‘Go slowly and wide’ warning sign posted in the village of Banbury as part of the Riders Safety Campaign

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Drivers are encouraged to stay alert to riders on county roads, as part of a joint safety campaign by the Oxfordshire County Council Fire and Rescue Service and the British Horse Society (BHS). Image of Oxfordshire County Council

Drivers are encouraged to stay alert to riders on county roads, as part of a joint safety campaign by the Oxfordshire County Council Fire and Rescue Service and the British Horse Society (BHS).

“Go slow and wide” warning signs will be placed at hot spots regularly used by riders, where there is a record of reported incidents involving riders and road traffic. The signs will be erected either temporarily for major equestrian events, or more permanently. They are already in place at the following locations: Sibford Ferris (Main Street), near Banbury, Wootton Village (junction with Old Boars Hill Road, near Middle Farm Livery) on Lovegrove’s Lane and near Checkendon Equestrian Center ( six miles west of Henley).

Andy Ford, Head of the Road Safety Education Team at the Oxfordshire County Council Fire and Rescue Service, said: “This safety initiative is about protecting everyone on our roads. ; drivers and riders. I encourage anyone who owns a vehicle to think about the devastating consequences if they hit a horse, or if passing at high speed frightens the animal; the rider injured or killed as a result. These signs will help you think.

Statistics released by the British Horse Society (BHS) in March revealed that road incidents involving horses and vehicles remain a problem in the south of England, with 117 incidents reported to the equine charity in 2020-2021 . Overall, incidents in the south of England fell only 9% from the previous year, despite the lockdown reducing road traffic levels.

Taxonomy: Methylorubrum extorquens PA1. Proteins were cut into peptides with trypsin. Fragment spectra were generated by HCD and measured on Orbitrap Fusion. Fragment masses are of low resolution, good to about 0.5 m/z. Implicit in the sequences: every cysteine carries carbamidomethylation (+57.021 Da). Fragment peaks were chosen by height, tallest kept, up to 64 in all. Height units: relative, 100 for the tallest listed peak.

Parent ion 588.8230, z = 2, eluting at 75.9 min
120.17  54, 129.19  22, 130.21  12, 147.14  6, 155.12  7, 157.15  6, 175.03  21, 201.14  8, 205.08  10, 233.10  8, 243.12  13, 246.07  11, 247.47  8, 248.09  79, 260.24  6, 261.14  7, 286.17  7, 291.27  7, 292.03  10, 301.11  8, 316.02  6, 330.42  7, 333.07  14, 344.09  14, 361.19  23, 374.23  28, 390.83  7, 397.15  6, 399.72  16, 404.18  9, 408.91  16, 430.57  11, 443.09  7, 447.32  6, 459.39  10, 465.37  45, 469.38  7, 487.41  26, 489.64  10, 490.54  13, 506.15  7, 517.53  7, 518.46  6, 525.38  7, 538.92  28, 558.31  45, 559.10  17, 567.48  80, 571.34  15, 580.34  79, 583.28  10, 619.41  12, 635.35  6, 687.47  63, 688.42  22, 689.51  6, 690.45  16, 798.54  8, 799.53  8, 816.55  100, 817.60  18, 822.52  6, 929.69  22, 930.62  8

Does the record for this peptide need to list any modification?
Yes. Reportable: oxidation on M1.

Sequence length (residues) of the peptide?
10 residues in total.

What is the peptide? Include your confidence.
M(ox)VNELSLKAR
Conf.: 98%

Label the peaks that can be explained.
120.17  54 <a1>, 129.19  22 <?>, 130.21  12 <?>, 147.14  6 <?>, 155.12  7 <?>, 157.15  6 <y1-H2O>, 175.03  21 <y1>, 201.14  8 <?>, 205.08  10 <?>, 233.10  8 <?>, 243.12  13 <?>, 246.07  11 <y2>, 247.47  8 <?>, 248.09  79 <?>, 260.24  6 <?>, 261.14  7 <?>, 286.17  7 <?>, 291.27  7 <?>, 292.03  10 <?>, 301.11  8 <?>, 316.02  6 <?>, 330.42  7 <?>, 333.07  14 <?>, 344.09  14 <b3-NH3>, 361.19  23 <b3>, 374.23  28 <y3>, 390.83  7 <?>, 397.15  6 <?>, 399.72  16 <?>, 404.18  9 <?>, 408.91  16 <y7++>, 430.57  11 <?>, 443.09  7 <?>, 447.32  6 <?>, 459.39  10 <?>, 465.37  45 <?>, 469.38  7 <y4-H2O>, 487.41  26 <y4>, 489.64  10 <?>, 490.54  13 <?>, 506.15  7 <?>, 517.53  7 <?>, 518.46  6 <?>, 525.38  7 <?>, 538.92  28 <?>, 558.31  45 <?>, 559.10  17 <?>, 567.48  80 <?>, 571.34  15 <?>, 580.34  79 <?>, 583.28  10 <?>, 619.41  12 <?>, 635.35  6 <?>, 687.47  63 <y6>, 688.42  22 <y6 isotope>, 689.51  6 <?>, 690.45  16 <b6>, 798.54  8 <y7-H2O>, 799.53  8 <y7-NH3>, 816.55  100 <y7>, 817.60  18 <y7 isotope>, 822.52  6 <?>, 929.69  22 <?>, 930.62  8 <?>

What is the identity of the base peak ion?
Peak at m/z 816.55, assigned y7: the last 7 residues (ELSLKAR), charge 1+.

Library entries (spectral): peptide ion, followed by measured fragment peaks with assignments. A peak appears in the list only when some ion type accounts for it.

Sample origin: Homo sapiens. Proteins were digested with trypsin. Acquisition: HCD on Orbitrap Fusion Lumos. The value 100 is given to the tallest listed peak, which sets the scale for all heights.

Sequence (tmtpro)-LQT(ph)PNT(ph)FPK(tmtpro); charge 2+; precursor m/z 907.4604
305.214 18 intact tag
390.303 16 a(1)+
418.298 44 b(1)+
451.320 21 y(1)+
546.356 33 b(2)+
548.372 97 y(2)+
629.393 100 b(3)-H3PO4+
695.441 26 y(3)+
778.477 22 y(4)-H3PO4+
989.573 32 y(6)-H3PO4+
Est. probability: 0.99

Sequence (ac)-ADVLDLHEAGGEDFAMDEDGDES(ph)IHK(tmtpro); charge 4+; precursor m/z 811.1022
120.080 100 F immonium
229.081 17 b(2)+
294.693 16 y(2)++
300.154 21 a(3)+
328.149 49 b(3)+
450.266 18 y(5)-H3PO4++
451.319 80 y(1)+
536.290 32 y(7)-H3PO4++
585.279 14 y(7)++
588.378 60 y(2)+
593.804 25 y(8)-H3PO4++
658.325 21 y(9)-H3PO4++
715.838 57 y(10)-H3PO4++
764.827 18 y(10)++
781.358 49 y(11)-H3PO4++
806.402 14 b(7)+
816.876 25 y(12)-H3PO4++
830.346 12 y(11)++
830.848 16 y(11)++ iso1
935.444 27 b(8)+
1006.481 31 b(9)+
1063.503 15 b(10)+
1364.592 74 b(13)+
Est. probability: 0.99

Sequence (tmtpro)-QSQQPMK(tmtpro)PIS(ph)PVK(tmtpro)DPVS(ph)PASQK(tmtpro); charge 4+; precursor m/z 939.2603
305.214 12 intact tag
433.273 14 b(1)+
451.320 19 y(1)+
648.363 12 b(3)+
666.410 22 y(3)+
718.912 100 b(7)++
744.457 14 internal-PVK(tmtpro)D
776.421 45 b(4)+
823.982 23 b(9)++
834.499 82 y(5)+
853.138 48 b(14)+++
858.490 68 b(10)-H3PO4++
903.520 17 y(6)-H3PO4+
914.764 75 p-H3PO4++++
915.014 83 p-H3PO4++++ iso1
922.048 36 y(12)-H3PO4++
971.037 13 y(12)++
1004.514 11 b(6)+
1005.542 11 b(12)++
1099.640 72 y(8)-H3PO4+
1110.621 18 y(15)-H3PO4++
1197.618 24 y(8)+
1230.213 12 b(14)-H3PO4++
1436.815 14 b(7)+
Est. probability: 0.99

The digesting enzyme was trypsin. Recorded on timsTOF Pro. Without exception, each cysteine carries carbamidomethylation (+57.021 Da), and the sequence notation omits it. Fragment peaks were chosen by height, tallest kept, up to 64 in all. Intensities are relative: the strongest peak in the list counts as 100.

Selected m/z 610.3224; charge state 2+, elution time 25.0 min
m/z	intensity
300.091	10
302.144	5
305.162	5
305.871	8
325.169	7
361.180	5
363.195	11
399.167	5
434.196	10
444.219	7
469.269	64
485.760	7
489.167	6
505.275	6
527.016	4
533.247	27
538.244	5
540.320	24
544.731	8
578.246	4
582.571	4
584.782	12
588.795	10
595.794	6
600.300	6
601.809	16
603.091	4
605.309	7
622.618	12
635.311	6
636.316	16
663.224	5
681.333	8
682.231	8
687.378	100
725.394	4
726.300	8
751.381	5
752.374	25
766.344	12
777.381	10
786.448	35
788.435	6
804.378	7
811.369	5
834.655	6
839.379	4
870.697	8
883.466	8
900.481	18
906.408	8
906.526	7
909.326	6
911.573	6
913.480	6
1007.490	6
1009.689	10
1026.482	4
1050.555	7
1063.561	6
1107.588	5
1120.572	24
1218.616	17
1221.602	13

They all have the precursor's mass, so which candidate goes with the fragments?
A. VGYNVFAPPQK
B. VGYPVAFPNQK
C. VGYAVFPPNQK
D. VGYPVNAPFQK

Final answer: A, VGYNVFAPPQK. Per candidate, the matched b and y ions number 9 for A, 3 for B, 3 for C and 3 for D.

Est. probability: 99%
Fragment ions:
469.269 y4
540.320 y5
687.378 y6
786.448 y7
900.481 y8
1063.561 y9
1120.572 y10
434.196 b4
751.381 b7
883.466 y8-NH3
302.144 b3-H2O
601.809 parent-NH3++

The BHS has compiled statistics to understand the rate of incidents involving horses on UK roads. Of the 1,010 reported, 80 percent are due to vehicles passing too close. The association has launched a new free safety application, Horse i, which allows riders to report incidents.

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– Slow down to a maximum of 15 mph

– Be patient – “I’m not going to sound my horn or run my engine”

– Pass the horse wide and slow, (if safe) at least the width of a car if possible

Alan Hiscox, Director of Safety at the British Horse Society, said: “We are very pleased to be working with the Oxfordshire County Fire and Rescue Service to take action to improve road safety for horses and riders across the county. We hope these signs will make a difference for riders in the region.

Andy Ford added, “Our road safety campaigns are already reminding drivers that there are many dangers and obstacles that could lurk around the next turn, whether it’s a horse and rider, a cyclist, a broken down tractor or vehicle. Anyone behind the wheel should ask themselves if I am driving appropriately for the road conditions, weather and my visibility based on how far I can see ahead of me? “

Horse owners can also play their part in making sure they are wearing proper safety clothing and high visibility gear to draw attention to their presence.

The new BHS Horse i security app is free to download from the Apple Store and Google Play. Riders who do not use smart phones can register incidents through the online form on the BHS website.

Residents can request “go slowly and wide” warning signs through their local parish council or by email [email protected] to Oxfordshire County Council.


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